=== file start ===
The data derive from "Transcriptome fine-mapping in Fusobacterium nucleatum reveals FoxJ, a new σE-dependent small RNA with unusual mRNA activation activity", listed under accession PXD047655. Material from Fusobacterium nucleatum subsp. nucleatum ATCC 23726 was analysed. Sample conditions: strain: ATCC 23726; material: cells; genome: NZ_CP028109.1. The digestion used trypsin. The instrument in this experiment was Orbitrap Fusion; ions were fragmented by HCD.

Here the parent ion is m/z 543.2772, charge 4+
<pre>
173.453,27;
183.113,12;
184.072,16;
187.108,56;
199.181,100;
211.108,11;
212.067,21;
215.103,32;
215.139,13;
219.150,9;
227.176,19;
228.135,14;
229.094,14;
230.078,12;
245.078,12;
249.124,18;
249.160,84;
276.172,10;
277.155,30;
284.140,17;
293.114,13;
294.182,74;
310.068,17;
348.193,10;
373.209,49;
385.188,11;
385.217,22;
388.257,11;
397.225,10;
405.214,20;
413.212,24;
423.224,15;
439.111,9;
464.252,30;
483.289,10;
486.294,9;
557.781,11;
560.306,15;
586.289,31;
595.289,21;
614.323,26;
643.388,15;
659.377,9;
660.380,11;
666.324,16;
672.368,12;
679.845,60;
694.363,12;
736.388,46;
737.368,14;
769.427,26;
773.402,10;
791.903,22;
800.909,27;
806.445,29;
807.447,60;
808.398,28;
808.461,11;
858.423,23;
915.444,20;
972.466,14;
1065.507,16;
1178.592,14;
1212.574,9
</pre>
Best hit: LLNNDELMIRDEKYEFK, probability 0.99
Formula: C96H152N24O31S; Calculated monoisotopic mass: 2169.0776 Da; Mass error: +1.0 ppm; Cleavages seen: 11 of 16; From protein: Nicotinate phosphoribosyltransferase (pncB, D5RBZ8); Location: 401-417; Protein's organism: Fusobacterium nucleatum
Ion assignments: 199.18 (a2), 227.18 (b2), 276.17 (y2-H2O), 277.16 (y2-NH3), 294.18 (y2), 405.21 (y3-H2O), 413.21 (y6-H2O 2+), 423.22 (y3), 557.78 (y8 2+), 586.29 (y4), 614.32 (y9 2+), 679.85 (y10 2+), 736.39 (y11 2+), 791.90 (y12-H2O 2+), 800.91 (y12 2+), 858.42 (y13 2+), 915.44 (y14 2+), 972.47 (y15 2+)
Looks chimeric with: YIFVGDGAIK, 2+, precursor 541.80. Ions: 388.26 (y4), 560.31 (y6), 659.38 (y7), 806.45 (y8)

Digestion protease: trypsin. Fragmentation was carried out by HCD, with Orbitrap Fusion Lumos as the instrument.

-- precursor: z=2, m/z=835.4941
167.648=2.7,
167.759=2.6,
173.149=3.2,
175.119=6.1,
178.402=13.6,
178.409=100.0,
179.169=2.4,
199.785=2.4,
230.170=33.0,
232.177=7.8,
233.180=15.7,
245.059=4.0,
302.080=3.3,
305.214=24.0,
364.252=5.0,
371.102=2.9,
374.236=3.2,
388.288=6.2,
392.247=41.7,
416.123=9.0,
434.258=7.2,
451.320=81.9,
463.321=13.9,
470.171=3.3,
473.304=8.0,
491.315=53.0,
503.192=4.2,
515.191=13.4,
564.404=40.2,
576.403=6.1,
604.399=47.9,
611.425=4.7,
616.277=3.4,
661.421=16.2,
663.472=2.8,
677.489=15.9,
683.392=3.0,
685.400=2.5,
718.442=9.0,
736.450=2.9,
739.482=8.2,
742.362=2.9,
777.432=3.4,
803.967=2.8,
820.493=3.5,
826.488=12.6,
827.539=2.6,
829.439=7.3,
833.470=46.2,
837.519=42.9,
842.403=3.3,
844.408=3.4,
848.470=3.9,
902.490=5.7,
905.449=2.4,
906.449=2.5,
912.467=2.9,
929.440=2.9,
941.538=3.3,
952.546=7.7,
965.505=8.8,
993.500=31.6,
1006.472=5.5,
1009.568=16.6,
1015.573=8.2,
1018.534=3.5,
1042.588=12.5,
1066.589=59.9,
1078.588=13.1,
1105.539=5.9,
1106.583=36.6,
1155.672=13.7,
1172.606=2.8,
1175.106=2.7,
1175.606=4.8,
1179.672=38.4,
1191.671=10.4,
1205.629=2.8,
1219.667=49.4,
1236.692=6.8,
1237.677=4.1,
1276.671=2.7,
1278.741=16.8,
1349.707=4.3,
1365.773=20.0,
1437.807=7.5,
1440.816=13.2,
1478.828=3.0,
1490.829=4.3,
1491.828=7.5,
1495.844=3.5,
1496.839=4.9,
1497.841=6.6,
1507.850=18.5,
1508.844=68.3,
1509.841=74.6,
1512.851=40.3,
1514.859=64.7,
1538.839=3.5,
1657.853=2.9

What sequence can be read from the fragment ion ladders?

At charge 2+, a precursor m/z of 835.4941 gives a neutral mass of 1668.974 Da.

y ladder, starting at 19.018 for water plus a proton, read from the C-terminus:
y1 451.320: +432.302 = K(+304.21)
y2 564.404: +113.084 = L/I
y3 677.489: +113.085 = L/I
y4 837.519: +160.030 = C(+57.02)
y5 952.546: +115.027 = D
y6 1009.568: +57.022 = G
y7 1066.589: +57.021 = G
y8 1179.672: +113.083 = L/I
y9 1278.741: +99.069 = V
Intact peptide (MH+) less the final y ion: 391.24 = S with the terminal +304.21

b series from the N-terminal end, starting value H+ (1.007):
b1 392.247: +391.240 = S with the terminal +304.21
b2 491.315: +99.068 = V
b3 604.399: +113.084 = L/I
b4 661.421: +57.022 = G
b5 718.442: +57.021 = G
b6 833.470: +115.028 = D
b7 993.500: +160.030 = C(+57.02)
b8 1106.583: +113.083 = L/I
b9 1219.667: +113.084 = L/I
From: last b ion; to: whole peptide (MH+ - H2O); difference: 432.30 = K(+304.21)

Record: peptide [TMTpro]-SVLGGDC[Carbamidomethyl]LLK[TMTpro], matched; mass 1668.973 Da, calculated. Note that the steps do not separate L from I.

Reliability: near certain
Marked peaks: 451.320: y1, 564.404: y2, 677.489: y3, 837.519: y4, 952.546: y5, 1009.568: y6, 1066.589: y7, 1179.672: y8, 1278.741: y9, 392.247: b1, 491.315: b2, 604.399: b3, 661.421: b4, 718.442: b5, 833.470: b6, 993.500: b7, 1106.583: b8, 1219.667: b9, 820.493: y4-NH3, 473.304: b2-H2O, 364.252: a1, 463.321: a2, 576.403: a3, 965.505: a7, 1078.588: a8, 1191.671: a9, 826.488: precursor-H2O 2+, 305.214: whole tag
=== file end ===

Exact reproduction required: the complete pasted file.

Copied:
The data derive from "Transcriptome fine-mapping in Fusobacterium nucleatum reveals FoxJ, a new σE-dependent small RNA with unusual mRNA activation activity", listed under accession PXD047655. Material from Fusobacterium nucleatum subsp. nucleatum ATCC 23726 was analysed. Sample conditions: strain: ATCC 23726; material: cells; genome: NZ_CP028109.1. The digestion used trypsin. The instrument in this experiment was Orbitrap Fusion; ions were fragmented by HCD.

Here the parent ion is m/z 543.2772, charge 4+
<pre>
173.453,27;
183.113,12;
184.072,16;
187.108,56;
199.181,100;
211.108,11;
212.067,21;
215.103,32;
215.139,13;
219.150,9;
227.176,19;
228.135,14;
229.094,14;
230.078,12;
245.078,12;
249.124,18;
249.160,84;
276.172,10;
277.155,30;
284.140,17;
293.114,13;
294.182,74;
310.068,17;
348.193,10;
373.209,49;
385.188,11;
385.217,22;
388.257,11;
397.225,10;
405.214,20;
413.212,24;
423.224,15;
439.111,9;
464.252,30;
483.289,10;
486.294,9;
557.781,11;
560.306,15;
586.289,31;
595.289,21;
614.323,26;
643.388,15;
659.377,9;
660.380,11;
666.324,16;
672.368,12;
679.845,60;
694.363,12;
736.388,46;
737.368,14;
769.427,26;
773.402,10;
791.903,22;
800.909,27;
806.445,29;
807.447,60;
808.398,28;
808.461,11;
858.423,23;
915.444,20;
972.466,14;
1065.507,16;
1178.592,14;
1212.574,9
</pre>
Best hit: LLNNDELMIRDEKYEFK, probability 0.99
Formula: C96H152N24O31S; Calculated monoisotopic mass: 2169.0776 Da; Mass error: +1.0 ppm; Cleavages seen: 11 of 16; From protein: Nicotinate phosphoribosyltransferase (pncB, D5RBZ8); Location: 401-417; Protein's organism: Fusobacterium nucleatum
Ion assignments: 199.18 (a2), 227.18 (b2), 276.17 (y2-H2O), 277.16 (y2-NH3), 294.18 (y2), 405.21 (y3-H2O), 413.21 (y6-H2O 2+), 423.22 (y3), 557.78 (y8 2+), 586.29 (y4), 614.32 (y9 2+), 679.85 (y10 2+), 736.39 (y11 2+), 791.90 (y12-H2O 2+), 800.91 (y12 2+), 858.42 (y13 2+), 915.44 (y14 2+), 972.47 (y15 2+)
Looks chimeric with: YIFVGDGAIK, 2+, precursor 541.80. Ions: 388.26 (y4), 560.31 (y6), 659.38 (y7), 806.45 (y8)

Digestion protease: trypsin. Fragmentation was carried out by HCD, with Orbitrap Fusion Lumos as the instrument.

-- precursor: z=2, m/z=835.4941
167.648=2.7,
167.759=2.6,
173.149=3.2,
175.119=6.1,
178.402=13.6,
178.409=100.0,
179.169=2.4,
199.785=2.4,
230.170=33.0,
232.177=7.8,
233.180=15.7,
245.059=4.0,
302.080=3.3,
305.214=24.0,
364.252=5.0,
371.102=2.9,
374.236=3.2,
388.288=6.2,
392.247=41.7,
416.123=9.0,
434.258=7.2,
451.320=81.9,
463.321=13.9,
470.171=3.3,
473.304=8.0,
491.315=53.0,
503.192=4.2,
515.191=13.4,
564.404=40.2,
576.403=6.1,
604.399=47.9,
611.425=4.7,
616.277=3.4,
661.421=16.2,
663.472=2.8,
677.489=15.9,
683.392=3.0,
685.400=2.5,
718.442=9.0,
736.450=2.9,
739.482=8.2,
742.362=2.9,
777.432=3.4,
803.967=2.8,
820.493=3.5,
826.488=12.6,
827.539=2.6,
829.439=7.3,
833.470=46.2,
837.519=42.9,
842.403=3.3,
844.408=3.4,
848.470=3.9,
902.490=5.7,
905.449=2.4,
906.449=2.5,
912.467=2.9,
929.440=2.9,
941.538=3.3,
952.546=7.7,
965.505=8.8,
993.500=31.6,
1006.472=5.5,
1009.568=16.6,
1015.573=8.2,
1018.534=3.5,
1042.588=12.5,
1066.589=59.9,
1078.588=13.1,
1105.539=5.9,
1106.583=36.6,
1155.672=13.7,
1172.606=2.8,
1175.106=2.7,
1175.606=4.8,
1179.672=38.4,
1191.671=10.4,
1205.629=2.8,
1219.667=49.4,
1236.692=6.8,
1237.677=4.1,
1276.671=2.7,
1278.741=16.8,
1349.707=4.3,
1365.773=20.0,
1437.807=7.5,
1440.816=13.2,
1478.828=3.0,
1490.829=4.3,
1491.828=7.5,
1495.844=3.5,
1496.839=4.9,
1497.841=6.6,
1507.850=18.5,
1508.844=68.3,
1509.841=74.6,
1512.851=40.3,
1514.859=64.7,
1538.839=3.5,
1657.853=2.9

What sequence can be read from the fragment ion ladders?

At charge 2+, a precursor m/z of 835.4941 gives a neutral mass of 1668.974 Da.

y ladder, starting at 19.018 for water plus a proton, read from the C-terminus:
y1 451.320: +432.302 = K(+304.21)
y2 564.404: +113.084 = L/I
y3 677.489: +113.085 = L/I
y4 837.519: +160.030 = C(+57.02)
y5 952.546: +115.027 = D
y6 1009.568: +57.022 = G
y7 1066.589: +57.021 = G
y8 1179.672: +113.083 = L/I
y9 1278.741: +99.069 = V
Intact peptide (MH+) less the final y ion: 391.24 = S with the terminal +304.21

b series from the N-terminal end, starting value H+ (1.007):
b1 392.247: +391.240 = S with the terminal +304.21
b2 491.315: +99.068 = V
b3 604.399: +113.084 = L/I
b4 661.421: +57.022 = G
b5 718.442: +57.021 = G
b6 833.470: +115.028 = D
b7 993.500: +160.030 = C(+57.02)
b8 1106.583: +113.083 = L/I
b9 1219.667: +113.084 = L/I
From: last b ion; to: whole peptide (MH+ - H2O); difference: 432.30 = K(+304.21)

Record: peptide [TMTpro]-SVLGGDC[Carbamidomethyl]LLK[TMTpro], matched; mass 1668.973 Da, calculated. Note that the steps do not separate L from I.

Reliability: near certain
Marked peaks: 451.320: y1, 564.404: y2, 677.489: y3, 837.519: y4, 952.546: y5, 1009.568: y6, 1066.589: y7, 1179.672: y8, 1278.741: y9, 392.247: b1, 491.315: b2, 604.399: b3, 661.421: b4, 718.442: b5, 833.470: b6, 993.500: b7, 1106.583: b8, 1219.667: b9, 820.493: y4-NH3, 473.304: b2-H2O, 364.252: a1, 463.321: a2, 576.403: a3, 965.505: a7, 1078.588: a8, 1191.671: a9, 826.488: precursor-H2O 2+, 305.214: whole tag